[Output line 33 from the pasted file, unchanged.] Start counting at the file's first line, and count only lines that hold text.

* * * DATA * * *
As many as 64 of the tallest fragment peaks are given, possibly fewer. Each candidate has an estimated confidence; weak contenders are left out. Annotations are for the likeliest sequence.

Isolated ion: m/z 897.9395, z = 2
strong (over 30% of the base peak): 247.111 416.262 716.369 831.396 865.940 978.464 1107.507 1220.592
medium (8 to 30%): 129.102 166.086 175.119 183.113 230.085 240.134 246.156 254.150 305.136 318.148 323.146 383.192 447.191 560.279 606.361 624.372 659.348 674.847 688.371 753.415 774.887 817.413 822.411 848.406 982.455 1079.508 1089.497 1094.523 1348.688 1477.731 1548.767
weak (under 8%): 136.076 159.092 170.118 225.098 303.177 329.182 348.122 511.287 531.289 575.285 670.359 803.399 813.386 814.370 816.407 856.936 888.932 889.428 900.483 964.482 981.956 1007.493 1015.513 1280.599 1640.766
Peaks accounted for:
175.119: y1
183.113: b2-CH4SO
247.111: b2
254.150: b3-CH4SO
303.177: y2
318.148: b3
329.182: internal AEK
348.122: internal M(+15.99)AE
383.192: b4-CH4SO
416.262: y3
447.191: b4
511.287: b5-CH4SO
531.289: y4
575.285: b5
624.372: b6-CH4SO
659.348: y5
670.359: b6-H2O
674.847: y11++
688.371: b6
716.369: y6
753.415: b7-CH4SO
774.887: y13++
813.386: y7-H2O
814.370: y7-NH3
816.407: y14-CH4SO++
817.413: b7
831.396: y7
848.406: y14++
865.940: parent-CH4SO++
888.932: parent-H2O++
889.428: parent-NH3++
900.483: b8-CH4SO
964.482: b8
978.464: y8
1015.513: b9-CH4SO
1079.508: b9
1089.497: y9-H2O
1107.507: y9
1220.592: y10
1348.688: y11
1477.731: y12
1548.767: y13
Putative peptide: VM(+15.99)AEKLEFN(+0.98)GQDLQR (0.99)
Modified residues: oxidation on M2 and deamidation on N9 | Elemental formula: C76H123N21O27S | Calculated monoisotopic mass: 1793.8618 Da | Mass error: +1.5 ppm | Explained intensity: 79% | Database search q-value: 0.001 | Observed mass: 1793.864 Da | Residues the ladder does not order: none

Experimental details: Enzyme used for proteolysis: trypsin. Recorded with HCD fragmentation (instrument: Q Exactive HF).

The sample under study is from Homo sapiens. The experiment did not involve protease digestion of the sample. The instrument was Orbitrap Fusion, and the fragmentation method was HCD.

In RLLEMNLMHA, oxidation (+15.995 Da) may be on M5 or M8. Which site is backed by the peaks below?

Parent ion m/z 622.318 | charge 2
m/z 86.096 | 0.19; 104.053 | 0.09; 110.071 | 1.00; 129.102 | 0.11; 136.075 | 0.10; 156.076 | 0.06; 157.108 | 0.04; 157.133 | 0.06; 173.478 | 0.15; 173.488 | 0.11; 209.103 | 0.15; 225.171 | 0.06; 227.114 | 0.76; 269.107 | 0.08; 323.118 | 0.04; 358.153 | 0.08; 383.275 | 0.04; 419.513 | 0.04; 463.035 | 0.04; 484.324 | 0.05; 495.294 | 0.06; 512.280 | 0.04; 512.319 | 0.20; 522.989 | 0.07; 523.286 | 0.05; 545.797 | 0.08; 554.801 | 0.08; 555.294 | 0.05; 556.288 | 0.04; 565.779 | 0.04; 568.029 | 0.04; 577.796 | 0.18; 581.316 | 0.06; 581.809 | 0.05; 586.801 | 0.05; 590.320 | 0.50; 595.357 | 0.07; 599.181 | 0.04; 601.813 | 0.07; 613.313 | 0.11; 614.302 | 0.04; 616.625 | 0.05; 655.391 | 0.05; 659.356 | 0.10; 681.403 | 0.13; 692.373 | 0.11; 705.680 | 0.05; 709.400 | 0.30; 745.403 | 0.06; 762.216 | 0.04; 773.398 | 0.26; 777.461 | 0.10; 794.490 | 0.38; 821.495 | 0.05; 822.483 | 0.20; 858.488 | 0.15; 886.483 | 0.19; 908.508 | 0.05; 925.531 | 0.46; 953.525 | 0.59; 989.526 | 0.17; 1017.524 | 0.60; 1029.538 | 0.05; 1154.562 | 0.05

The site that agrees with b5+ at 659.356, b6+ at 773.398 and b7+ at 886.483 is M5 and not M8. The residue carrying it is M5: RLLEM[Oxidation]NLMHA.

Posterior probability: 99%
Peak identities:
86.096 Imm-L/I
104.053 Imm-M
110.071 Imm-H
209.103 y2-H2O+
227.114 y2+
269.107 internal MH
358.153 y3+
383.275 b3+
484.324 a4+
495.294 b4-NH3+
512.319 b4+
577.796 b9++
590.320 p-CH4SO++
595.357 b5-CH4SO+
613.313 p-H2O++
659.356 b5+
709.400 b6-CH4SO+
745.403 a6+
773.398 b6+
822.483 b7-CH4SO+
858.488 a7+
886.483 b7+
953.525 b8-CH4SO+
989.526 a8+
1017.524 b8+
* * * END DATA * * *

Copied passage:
831.396: y7